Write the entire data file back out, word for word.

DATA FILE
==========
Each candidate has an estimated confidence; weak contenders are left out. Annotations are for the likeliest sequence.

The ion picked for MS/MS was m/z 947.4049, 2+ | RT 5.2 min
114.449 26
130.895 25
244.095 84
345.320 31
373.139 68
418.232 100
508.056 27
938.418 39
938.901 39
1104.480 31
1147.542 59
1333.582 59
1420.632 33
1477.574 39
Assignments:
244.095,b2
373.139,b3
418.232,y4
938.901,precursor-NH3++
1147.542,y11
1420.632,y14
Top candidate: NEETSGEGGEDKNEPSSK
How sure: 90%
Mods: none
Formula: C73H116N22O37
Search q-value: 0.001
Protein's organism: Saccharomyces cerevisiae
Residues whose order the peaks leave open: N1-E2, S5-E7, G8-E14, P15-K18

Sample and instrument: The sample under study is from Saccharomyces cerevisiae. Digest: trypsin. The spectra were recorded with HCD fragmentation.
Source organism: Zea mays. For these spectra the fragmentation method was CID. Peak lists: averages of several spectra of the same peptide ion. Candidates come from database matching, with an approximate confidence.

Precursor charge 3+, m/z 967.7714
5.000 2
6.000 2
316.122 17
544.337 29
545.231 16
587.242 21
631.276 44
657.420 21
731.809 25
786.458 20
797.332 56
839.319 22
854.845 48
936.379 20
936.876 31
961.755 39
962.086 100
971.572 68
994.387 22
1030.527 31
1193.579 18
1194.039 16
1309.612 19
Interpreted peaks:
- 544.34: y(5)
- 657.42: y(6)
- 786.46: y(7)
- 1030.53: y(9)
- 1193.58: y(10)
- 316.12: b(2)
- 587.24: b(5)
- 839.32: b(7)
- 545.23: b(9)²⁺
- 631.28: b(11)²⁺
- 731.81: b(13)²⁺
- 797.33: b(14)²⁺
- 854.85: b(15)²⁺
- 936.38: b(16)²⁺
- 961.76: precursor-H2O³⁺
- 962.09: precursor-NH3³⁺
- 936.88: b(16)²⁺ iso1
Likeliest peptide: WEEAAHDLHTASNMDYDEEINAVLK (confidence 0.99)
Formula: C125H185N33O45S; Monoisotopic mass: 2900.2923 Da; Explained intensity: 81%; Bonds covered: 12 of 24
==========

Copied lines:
Each candidate has an estimated confidence; weak contenders are left out. Annotations are for the likeliest sequence.

The ion picked for MS/MS was m/z 947.4049, 2+ | RT 5.2 min
114.449 26
130.895 25
244.095 84
345.320 31
373.139 68
418.232 100
508.056 27
938.418 39
938.901 39
1104.480 31
1147.542 59
1333.582 59
1420.632 33
1477.574 39
Assignments:
244.095,b2
373.139,b3
418.232,y4
938.901,precursor-NH3++
1147.542,y11
1420.632,y14
Top candidate: NEETSGEGGEDKNEPSSK
How sure: 90%
Mods: none
Formula: C73H116N22O37
Search q-value: 0.001
Protein's organism: Saccharomyces cerevisiae
Residues whose order the peaks leave open: N1-E2, S5-E7, G8-E14, P15-K18

Sample and instrument: The sample under study is from Saccharomyces cerevisiae. Digest: trypsin. The spectra were recorded with HCD fragmentation.
Source organism: Zea mays. For these spectra the fragmentation method was CID. Peak lists: averages of several spectra of the same peptide ion. Candidates come from database matching, with an approximate confidence.

Precursor charge 3+, m/z 967.7714
5.000 2
6.000 2
316.122 17
544.337 29
545.231 16
587.242 21
631.276 44
657.420 21
731.809 25
786.458 20
797.332 56
839.319 22
854.845 48
936.379 20
936.876 31
961.755 39
962.086 100
971.572 68
994.387 22
1030.527 31
1193.579 18
1194.039 16
1309.612 19
Interpreted peaks:
- 544.34: y(5)
- 657.42: y(6)
- 786.46: y(7)
- 1030.53: y(9)
- 1193.58: y(10)
- 316.12: b(2)
- 587.24: b(5)
- 839.32: b(7)
- 545.23: b(9)²⁺
- 631.28: b(11)²⁺
- 731.81: b(13)²⁺
- 797.33: b(14)²⁺
- 854.85: b(15)²⁺
- 936.38: b(16)²⁺
- 961.76: precursor-H2O³⁺
- 962.09: precursor-NH3³⁺
- 936.88: b(16)²⁺ iso1
Likeliest peptide: WEEAAHDLHTASNMDYDEEINAVLK (confidence 0.99)
Formula: C125H185N33O45S; Monoisotopic mass: 2900.2923 Da; Explained intensity: 81%; Bonds covered: 12 of 24